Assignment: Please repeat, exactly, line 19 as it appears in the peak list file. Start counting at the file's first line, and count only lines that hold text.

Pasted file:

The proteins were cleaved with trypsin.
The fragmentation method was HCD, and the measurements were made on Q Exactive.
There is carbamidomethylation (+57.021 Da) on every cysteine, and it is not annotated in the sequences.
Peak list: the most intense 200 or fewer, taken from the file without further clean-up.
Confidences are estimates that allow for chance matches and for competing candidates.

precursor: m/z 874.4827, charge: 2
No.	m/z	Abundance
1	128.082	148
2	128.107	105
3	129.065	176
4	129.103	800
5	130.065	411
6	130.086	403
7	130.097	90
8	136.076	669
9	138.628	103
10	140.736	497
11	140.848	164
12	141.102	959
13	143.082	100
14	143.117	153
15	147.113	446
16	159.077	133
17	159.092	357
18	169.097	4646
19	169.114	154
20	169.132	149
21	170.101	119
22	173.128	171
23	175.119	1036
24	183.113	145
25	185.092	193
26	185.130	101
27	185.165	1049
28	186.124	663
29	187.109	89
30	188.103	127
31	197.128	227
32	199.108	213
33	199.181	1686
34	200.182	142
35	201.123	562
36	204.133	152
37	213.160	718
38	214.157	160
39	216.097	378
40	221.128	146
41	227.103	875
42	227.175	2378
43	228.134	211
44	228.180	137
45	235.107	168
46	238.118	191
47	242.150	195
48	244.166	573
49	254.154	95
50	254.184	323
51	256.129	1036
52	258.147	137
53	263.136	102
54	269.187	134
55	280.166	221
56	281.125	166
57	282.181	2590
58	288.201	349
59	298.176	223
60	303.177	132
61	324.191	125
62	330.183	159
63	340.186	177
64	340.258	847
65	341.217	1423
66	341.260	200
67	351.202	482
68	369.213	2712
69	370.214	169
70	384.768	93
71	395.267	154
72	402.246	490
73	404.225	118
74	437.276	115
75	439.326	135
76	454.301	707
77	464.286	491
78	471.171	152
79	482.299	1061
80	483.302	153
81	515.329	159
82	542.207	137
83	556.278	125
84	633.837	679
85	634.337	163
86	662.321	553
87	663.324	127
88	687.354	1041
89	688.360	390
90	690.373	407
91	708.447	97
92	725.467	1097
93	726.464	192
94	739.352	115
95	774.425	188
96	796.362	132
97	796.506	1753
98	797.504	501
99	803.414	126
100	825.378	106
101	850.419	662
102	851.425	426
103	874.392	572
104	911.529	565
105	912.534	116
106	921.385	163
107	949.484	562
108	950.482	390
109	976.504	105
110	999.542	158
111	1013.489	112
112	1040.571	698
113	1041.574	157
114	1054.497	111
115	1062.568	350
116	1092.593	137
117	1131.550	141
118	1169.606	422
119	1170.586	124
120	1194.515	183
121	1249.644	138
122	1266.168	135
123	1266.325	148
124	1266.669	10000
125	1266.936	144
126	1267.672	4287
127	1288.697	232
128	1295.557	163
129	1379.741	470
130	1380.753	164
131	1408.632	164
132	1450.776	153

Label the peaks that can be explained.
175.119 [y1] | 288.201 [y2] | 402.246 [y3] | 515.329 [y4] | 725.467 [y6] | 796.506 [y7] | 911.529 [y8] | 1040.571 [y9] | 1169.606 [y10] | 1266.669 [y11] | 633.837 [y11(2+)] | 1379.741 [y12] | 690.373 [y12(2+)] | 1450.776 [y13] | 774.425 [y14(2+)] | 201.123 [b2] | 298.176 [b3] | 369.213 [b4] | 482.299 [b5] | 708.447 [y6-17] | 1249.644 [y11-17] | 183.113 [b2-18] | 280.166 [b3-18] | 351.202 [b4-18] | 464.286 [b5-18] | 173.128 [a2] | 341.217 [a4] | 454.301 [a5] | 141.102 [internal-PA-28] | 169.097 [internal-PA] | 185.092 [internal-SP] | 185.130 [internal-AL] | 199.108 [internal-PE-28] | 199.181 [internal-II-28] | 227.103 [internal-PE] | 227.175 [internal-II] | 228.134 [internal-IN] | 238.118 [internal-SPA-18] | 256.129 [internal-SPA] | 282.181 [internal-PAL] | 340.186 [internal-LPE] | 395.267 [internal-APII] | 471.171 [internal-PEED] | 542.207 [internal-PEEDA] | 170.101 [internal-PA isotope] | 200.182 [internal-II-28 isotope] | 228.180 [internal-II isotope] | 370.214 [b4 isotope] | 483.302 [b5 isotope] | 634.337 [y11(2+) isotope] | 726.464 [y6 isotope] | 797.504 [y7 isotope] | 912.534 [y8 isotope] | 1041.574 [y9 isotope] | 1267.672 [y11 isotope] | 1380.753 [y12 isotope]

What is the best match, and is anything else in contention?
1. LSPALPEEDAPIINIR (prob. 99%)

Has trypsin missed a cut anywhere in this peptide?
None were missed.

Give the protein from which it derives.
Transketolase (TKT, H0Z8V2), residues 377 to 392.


12	141.102	959